'table-name' = '<yourTableName>'

Parameters in the WITH clause

Parameter Description Required Data type Remarks
connector The type of the source table. Yes STRING Set the value to mysql-cdc.
hostname The IP address or hostname of the MySQL database. Yes STRING None.
username The username that is used to access the MySQL database. Yes STRING None.
password The password that is used to access the MySQL database. Yes STRING None.
database-name The name of the MySQL database. Yes STRING The database name can be a regular expression so that data of multiple databases can be read.
table-name The name of the MySQL table. Yes STRING The table name can be a regular expression so that data of multiple tables can be read.
port The port that is used to access the MySQL database. No INTEGER Default value: 3306.
server-id The ID allocated to a client. No STRING The ID must be unique in a MySQL cluster. We recommend that you configure a unique server ID for each job in the same database. By default, a value in the range of 5400 to 6400 is randomly generated.
server-time-zone The time zone of the session used by the database. No STRING Example: Asia/Shanghai. This parameter determines how to convert data in the MySQL database from the TIMESTAMP type to the STRING type. The minimum number of data records allowed in a table to trigger the batch data read mode. If the number of data records in a table is greater than the value of this parameter, the batch data read mode is used. No INTEGER Default value: 1000. Flink reads data from a MySQL source table in one of the following modes:
  • Full data read: reads all data from the table and writes the data to the memory. The read speed is high, but some memory space is consumed. If the source table contains a large amount of data, out of memory (OOM) may occur in this mode.
  • Batch data read: reads data of a specific number of rows at a time until all data is read. OOM is prevented even if the table contains a large amount of data. However, the read speed is low.
debezium.snapshot.fetch.size The maximum number of rows that can be read at a time from a MySQL source table at the snapshot stage. No INTEGER This parameter is valid only when the batch read mode is used.
debezium. * The Debezium property parameters. No STRING This parameter is used to impose fined-grained control over the behavior of a Debezium connector. For example, you can set debezium.snapshot.mode to never to ensure that the connector never reads snapshots. For more information, see Configure properties.

Field type mapping

The following table lists the data type mapping between MySQL CDC and Flink.
Data type of MySQL CDC Data type of Flink


  • Q: How do I enable the system to skip the snapshot stage and read only the incremental data?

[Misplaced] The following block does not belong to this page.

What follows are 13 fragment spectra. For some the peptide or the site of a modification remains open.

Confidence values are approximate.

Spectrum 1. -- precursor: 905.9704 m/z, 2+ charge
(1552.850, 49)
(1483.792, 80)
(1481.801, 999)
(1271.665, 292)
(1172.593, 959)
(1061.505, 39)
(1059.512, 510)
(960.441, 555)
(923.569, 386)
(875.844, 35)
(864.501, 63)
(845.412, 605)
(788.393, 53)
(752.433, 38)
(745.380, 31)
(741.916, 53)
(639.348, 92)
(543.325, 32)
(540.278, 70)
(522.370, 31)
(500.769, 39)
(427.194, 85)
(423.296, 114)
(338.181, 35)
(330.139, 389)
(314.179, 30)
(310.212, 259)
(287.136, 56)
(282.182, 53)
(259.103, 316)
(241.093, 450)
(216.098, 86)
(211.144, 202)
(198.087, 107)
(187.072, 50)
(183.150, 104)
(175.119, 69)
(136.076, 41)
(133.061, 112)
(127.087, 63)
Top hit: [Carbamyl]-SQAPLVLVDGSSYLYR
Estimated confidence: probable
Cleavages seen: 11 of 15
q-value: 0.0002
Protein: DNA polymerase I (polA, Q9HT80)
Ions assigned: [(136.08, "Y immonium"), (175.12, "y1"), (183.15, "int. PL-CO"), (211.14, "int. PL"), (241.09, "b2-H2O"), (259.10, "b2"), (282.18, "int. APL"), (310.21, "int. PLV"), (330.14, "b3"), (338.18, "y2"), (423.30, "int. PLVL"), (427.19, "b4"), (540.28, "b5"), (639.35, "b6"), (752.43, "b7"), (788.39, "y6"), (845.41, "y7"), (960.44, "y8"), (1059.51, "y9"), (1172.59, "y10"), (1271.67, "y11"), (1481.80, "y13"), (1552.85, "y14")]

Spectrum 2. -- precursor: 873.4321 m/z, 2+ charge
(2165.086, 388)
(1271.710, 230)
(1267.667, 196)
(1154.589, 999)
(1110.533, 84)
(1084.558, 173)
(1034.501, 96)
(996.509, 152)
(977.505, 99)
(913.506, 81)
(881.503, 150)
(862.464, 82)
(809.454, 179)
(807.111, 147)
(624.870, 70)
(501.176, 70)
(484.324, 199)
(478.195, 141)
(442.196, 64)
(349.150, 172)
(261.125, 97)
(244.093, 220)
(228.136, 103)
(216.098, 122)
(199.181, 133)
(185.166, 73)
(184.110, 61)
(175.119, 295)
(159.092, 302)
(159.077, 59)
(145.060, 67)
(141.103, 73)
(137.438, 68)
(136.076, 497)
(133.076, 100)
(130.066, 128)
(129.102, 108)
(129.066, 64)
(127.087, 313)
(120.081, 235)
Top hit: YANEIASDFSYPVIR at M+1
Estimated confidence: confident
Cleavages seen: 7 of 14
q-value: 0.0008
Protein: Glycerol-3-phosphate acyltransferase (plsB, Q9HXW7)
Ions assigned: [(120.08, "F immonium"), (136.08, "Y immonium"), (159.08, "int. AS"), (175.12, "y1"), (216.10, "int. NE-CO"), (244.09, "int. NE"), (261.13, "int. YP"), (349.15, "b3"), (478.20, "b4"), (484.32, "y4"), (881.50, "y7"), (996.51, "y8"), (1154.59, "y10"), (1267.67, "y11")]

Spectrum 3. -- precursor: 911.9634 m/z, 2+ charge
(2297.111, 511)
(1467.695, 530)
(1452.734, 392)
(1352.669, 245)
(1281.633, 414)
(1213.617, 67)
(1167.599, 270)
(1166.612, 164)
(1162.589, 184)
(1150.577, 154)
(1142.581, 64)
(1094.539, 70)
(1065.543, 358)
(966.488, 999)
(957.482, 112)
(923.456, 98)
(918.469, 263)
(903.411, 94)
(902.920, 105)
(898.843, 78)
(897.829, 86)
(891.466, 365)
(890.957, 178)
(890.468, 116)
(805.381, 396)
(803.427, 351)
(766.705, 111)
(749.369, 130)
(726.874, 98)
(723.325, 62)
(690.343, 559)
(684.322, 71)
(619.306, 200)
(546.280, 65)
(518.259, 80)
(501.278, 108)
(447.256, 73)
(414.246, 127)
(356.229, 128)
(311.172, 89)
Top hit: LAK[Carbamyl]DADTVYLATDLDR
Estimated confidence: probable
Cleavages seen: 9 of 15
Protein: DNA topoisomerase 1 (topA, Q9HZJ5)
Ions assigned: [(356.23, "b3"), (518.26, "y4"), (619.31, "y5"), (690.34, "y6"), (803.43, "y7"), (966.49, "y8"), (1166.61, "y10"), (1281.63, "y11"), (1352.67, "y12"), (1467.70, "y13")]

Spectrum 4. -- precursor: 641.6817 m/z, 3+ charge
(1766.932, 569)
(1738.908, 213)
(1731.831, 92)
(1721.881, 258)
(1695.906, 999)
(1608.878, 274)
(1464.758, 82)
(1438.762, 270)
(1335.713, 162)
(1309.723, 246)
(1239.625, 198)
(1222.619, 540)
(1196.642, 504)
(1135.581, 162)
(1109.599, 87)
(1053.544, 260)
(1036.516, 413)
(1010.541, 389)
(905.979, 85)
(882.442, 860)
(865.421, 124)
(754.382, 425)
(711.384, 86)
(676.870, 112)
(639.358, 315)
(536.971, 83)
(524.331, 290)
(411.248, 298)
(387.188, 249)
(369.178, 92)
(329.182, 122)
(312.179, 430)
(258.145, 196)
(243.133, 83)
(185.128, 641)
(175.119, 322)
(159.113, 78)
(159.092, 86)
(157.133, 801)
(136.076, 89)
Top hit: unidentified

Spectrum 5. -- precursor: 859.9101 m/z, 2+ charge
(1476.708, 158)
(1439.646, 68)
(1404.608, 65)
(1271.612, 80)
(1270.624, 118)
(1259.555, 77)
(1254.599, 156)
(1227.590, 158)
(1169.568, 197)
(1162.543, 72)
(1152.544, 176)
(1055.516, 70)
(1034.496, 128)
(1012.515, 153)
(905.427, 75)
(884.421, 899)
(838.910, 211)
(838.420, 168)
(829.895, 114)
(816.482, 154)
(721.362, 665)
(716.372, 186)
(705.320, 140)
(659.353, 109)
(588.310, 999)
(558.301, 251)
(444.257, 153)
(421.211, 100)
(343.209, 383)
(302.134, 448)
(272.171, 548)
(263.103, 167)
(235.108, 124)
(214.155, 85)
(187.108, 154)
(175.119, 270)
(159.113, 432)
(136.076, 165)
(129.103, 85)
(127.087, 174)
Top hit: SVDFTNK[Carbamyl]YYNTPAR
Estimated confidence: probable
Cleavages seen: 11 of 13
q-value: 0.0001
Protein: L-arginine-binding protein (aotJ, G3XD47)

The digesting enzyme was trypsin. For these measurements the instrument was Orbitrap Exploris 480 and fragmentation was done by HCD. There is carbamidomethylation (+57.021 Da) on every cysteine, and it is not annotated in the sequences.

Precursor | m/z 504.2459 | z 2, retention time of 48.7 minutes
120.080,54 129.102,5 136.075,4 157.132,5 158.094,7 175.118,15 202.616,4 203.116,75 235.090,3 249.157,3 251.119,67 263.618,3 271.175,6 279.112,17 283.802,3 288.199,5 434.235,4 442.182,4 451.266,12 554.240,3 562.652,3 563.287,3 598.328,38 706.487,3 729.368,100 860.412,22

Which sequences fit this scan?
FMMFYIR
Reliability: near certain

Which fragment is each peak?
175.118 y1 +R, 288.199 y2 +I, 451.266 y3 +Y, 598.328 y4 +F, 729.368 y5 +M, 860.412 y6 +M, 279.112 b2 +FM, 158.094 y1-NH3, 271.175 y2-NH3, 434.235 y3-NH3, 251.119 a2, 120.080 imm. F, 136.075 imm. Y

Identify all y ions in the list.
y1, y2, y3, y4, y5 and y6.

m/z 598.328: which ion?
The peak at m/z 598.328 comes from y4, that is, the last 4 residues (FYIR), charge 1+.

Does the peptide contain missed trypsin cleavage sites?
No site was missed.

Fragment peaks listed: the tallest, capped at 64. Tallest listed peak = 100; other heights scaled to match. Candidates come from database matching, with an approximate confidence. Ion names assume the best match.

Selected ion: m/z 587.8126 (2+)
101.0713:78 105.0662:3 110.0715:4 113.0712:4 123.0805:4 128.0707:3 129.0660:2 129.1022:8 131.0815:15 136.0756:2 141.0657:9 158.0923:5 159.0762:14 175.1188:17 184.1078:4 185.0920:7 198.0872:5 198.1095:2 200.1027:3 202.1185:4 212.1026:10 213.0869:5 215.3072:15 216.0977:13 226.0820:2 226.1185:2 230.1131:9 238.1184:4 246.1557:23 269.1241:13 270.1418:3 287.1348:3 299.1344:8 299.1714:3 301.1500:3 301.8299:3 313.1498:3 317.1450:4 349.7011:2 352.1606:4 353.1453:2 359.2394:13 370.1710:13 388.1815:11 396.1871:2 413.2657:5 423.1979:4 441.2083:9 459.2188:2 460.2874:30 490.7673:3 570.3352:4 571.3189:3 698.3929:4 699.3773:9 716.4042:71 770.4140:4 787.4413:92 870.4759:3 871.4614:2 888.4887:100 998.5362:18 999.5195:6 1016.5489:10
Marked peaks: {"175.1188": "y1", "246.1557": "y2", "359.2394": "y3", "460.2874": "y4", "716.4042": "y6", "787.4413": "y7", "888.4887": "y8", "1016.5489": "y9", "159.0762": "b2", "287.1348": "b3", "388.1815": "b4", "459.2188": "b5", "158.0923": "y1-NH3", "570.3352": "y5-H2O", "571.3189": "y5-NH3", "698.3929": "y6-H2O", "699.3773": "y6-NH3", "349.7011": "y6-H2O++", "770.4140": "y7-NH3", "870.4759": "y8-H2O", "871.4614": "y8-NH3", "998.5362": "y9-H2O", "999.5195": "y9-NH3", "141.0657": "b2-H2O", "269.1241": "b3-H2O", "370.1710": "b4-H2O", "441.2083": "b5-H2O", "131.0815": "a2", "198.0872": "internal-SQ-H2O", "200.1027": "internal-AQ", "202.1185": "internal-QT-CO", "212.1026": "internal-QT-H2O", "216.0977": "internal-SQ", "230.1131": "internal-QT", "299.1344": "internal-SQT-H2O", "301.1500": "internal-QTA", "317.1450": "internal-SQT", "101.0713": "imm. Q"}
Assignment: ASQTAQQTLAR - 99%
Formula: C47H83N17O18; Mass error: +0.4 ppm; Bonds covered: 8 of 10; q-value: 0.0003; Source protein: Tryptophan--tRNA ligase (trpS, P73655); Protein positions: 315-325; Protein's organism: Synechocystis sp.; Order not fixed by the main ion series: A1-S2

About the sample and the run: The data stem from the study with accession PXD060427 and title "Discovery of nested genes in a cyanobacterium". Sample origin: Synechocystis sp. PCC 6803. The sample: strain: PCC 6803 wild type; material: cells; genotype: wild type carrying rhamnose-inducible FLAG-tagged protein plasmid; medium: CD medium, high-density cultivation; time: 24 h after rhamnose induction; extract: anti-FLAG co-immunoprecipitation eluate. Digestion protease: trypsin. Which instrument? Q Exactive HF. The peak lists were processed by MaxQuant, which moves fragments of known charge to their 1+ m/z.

A: You can use the debezium.snapshot.mode parameter in the WITH clause to control whether to skip the snapshot stage. Valid values:
    • never: When a job starts to run, the system directly reads the incremental data from the start position without the need to read the snapshots from the database. The old incremental data of the MySQL database may be automatically deleted. Therefore, the incremental data may not contain full data and the data that the system reads may be incomplete.
    • schema_only: If you do not need to ensure data consistency and focus only on the incremental data in the database, you can set this parameter to schema_only. This way, only schema snapshots are generated and the system reads data from the latest incremental data.
  • Q: How does the system read data from a MySQL database on which table sharding is performed?

    A: If a MySQL database has multiple tables such as table user_00, table user_02, and table user_99 after table sharding, and the schemas of these tables are the same, you can use the table-name option to specify a regular expression to match multiple tables whose data can be read. For example, you can set table-name to user_. * to monitor all tables with the user_ prefix. You can also use the database-name option to achieve the same effect if the schemas of all tables in the database are the same.

  • Q: What do I do if the data reading efficiency is low and backpressure exists when full data is read from tables?
    A: If the downstream node processes data at a low speed, backpressure may occur. You can first check whether the downstream node has backpressure. If the downstream node has backpressure, solve the backpressure issue on the downstream node first. To resolve this issue, you can use one of the following methods:
    • Increase the job concurrency.
    • Enable aggregate optimization features, such as miniBatch.